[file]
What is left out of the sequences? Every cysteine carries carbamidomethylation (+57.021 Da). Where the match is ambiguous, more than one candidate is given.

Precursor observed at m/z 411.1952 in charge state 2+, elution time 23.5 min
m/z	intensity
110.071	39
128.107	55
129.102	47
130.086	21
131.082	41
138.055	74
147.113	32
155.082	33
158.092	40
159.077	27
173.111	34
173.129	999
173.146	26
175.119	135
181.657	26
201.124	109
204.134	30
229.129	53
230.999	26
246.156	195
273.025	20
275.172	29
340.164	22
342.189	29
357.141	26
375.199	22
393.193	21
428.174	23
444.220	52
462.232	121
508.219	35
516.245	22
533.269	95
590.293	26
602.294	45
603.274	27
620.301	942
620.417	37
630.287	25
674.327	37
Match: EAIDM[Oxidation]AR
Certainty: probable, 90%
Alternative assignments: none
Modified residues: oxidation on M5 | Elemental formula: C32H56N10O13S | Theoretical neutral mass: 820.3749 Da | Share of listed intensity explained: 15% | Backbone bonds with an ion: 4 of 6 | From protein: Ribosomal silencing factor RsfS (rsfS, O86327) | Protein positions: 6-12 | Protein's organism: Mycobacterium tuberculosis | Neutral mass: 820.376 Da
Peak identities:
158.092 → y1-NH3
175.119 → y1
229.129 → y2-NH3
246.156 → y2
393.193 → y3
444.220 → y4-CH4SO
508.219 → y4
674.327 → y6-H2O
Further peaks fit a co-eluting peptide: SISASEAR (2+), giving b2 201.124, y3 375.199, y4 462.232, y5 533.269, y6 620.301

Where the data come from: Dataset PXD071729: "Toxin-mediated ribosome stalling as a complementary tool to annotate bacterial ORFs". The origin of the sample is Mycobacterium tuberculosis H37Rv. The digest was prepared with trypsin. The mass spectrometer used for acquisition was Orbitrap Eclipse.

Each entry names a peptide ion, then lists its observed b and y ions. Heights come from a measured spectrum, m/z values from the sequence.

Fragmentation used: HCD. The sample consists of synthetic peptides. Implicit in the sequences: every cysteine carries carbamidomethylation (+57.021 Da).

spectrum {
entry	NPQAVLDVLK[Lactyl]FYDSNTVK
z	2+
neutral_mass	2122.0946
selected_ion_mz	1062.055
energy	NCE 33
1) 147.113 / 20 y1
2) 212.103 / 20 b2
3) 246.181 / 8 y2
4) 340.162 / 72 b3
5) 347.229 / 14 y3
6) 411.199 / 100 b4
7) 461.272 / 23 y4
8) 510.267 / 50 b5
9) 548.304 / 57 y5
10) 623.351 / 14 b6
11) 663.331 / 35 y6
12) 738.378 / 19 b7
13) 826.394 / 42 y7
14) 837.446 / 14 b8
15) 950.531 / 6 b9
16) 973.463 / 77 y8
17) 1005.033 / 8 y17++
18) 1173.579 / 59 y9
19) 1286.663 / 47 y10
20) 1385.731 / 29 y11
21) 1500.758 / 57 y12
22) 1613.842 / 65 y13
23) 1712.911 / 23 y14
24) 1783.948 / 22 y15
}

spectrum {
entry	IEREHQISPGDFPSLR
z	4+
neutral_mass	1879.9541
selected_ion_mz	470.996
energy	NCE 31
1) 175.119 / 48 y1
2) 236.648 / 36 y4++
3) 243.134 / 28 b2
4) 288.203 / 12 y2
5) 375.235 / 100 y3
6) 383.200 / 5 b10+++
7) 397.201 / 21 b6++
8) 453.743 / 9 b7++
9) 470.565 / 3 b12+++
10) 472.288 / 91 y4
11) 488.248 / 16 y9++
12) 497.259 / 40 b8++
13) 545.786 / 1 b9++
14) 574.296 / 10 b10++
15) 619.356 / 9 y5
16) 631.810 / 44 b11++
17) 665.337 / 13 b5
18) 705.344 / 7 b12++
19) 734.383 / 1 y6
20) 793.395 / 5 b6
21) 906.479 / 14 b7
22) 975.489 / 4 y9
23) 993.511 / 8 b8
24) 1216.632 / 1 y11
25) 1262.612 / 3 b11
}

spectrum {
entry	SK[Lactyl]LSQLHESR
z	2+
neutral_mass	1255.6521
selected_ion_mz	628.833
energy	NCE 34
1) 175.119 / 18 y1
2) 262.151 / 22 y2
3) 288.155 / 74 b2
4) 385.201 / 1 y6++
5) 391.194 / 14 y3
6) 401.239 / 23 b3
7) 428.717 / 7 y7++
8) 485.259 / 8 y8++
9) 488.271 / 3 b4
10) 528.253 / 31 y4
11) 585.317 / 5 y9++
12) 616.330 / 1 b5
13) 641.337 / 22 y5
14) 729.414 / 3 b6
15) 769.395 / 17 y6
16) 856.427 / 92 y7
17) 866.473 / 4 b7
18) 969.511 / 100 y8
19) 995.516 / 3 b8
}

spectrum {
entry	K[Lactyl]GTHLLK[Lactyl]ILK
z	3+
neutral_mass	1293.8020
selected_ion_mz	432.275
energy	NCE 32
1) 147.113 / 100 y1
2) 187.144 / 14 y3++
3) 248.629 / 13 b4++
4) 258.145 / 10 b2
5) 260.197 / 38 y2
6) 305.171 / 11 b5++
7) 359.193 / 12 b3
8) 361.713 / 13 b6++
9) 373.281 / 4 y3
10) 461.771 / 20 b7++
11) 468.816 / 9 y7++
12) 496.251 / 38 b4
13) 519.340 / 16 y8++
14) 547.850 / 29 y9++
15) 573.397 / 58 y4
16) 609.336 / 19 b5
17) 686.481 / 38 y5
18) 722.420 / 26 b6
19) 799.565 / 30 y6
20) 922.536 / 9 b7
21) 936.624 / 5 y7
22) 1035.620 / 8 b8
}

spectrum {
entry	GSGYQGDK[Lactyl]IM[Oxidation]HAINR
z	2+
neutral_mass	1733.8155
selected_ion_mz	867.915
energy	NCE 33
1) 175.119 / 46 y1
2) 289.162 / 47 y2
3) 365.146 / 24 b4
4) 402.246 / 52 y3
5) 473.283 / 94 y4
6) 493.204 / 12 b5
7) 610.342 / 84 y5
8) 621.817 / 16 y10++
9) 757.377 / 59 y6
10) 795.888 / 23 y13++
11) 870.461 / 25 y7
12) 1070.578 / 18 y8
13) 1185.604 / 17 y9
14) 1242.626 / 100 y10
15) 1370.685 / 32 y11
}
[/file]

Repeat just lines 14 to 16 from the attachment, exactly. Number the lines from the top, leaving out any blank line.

173.111	34
173.129	999
173.146	26